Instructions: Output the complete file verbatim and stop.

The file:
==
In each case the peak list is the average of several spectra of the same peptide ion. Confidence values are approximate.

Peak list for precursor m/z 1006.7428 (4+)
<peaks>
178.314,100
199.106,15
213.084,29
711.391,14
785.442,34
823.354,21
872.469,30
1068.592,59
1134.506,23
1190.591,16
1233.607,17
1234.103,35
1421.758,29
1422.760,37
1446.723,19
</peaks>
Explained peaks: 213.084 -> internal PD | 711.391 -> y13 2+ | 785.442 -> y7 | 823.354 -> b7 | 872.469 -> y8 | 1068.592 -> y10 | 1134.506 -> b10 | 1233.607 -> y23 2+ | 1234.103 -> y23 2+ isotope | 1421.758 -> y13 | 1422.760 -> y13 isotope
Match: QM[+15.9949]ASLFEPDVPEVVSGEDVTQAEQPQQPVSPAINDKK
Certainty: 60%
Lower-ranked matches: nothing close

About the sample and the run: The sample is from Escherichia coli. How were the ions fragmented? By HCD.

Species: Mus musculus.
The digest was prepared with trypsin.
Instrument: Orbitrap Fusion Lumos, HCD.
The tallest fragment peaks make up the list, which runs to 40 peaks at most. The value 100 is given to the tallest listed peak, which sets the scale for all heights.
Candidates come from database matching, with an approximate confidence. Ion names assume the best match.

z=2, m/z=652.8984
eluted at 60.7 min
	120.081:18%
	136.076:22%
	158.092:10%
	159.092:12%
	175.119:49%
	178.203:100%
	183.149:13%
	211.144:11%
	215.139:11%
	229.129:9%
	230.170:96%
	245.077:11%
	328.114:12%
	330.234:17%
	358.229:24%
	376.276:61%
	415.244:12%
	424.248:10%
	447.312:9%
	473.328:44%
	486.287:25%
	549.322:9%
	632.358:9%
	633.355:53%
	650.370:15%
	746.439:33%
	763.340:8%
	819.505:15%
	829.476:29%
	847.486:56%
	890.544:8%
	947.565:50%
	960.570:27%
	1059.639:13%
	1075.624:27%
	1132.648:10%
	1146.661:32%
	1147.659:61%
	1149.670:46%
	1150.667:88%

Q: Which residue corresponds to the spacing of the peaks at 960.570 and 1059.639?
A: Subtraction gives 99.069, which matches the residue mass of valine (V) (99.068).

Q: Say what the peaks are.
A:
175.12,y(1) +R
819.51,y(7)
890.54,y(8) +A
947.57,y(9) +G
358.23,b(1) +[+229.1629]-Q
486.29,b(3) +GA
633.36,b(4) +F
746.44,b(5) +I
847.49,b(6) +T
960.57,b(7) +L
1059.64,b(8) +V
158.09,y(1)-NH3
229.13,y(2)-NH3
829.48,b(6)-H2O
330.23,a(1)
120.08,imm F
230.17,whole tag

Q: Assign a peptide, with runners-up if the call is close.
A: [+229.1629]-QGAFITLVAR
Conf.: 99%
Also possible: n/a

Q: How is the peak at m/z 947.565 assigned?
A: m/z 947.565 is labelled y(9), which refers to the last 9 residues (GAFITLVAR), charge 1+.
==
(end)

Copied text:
In each case the peak list is the average of several spectra of the same peptide ion. Confidence values are approximate.

Peak list for precursor m/z 1006.7428 (4+)
<peaks>
178.314,100
199.106,15
213.084,29
711.391,14
785.442,34
823.354,21
872.469,30
1068.592,59
1134.506,23
1190.591,16
1233.607,17
1234.103,35
1421.758,29
1422.760,37
1446.723,19
</peaks>
Explained peaks: 213.084 -> internal PD | 711.391 -> y13 2+ | 785.442 -> y7 | 823.354 -> b7 | 872.469 -> y8 | 1068.592 -> y10 | 1134.506 -> b10 | 1233.607 -> y23 2+ | 1234.103 -> y23 2+ isotope | 1421.758 -> y13 | 1422.760 -> y13 isotope
Match: QM[+15.9949]ASLFEPDVPEVVSGEDVTQAEQPQQPVSPAINDKK
Certainty: 60%
Lower-ranked matches: nothing close

About the sample and the run: The sample is from Escherichia coli. How were the ions fragmented? By HCD.

Species: Mus musculus.
The digest was prepared with trypsin.
Instrument: Orbitrap Fusion Lumos, HCD.
The tallest fragment peaks make up the list, which runs to 40 peaks at most. The value 100 is given to the tallest listed peak, which sets the scale for all heights.
Candidates come from database matching, with an approximate confidence. Ion names assume the best match.

z=2, m/z=652.8984
eluted at 60.7 min
	120.081:18%
	136.076:22%
	158.092:10%
	159.092:12%
	175.119:49%
	178.203:100%
	183.149:13%
	211.144:11%
	215.139:11%
	229.129:9%
	230.170:96%
	245.077:11%
	328.114:12%
	330.234:17%
	358.229:24%
	376.276:61%
	415.244:12%
	424.248:10%
	447.312:9%
	473.328:44%
	486.287:25%
	549.322:9%
	632.358:9%
	633.355:53%
	650.370:15%
	746.439:33%
	763.340:8%
	819.505:15%
	829.476:29%
	847.486:56%
	890.544:8%
	947.565:50%
	960.570:27%
	1059.639:13%
	1075.624:27%
	1132.648:10%
	1146.661:32%
	1147.659:61%
	1149.670:46%
	1150.667:88%

Q: Which residue corresponds to the spacing of the peaks at 960.570 and 1059.639?
A: Subtraction gives 99.069, which matches the residue mass of valine (V) (99.068).

Q: Say what the peaks are.
A:
175.12,y(1) +R
819.51,y(7)
890.54,y(8) +A
947.57,y(9) +G
358.23,b(1) +[+229.1629]-Q
486.29,b(3) +GA
633.36,b(4) +F
746.44,b(5) +I
847.49,b(6) +T
960.57,b(7) +L
1059.64,b(8) +V
158.09,y(1)-NH3
229.13,y(2)-NH3
829.48,b(6)-H2O
330.23,a(1)
120.08,imm F
230.17,whole tag

Q: Assign a peptide, with runners-up if the call is close.
A: [+229.1629]-QGAFITLVAR
Conf.: 99%
Also possible: n/a

Q: How is the peak at m/z 947.565 assigned?
A: m/z 947.565 is labelled y(9), which refers to the last 9 residues (GAFITLVAR), charge 1+.